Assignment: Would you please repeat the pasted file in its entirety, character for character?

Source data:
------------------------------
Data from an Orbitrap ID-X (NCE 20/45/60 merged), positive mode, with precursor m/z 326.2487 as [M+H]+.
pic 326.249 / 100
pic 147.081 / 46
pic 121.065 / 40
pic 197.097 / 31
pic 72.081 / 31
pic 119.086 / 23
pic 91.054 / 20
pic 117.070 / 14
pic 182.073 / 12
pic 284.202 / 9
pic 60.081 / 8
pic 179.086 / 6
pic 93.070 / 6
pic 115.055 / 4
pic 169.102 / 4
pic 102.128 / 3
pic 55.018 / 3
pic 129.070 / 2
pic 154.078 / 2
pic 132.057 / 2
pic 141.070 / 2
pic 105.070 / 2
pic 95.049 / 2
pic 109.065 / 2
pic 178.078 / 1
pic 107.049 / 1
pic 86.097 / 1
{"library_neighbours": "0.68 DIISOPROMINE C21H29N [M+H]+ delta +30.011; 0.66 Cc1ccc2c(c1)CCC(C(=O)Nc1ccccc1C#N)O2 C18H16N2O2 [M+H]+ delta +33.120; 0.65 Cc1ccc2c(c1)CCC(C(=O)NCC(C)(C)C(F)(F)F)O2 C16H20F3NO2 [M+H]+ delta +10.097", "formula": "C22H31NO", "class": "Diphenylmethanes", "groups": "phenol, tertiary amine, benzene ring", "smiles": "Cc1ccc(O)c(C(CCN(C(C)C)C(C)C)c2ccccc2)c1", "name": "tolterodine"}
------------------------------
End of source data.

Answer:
Data from an Orbitrap ID-X (NCE 20/45/60 merged), positive mode, with precursor m/z 326.2487 as [M+H]+.
pic 326.249 / 100
pic 147.081 / 46
pic 121.065 / 40
pic 197.097 / 31
pic 72.081 / 31
pic 119.086 / 23
pic 91.054 / 20
pic 117.070 / 14
pic 182.073 / 12
pic 284.202 / 9
pic 60.081 / 8
pic 179.086 / 6
pic 93.070 / 6
pic 115.055 / 4
pic 169.102 / 4
pic 102.128 / 3
pic 55.018 / 3
pic 129.070 / 2
pic 154.078 / 2
pic 132.057 / 2
pic 141.070 / 2
pic 105.070 / 2
pic 95.049 / 2
pic 109.065 / 2
pic 178.078 / 1
pic 107.049 / 1
pic 86.097 / 1
{"library_neighbours": "0.68 DIISOPROMINE C21H29N [M+H]+ delta +30.011; 0.66 Cc1ccc2c(c1)CCC(C(=O)Nc1ccccc1C#N)O2 C18H16N2O2 [M+H]+ delta +33.120; 0.65 Cc1ccc2c(c1)CCC(C(=O)NCC(C)(C)C(F)(F)F)O2 C16H20F3NO2 [M+H]+ delta +10.097", "formula": "C22H31NO", "class": "Diphenylmethanes", "groups": "phenol, tertiary amine, benzene ring", "smiles": "Cc1ccc(O)c(C(CCN(C(C)C)C(C)C)c2ccccc2)c1", "name": "tolterodine"}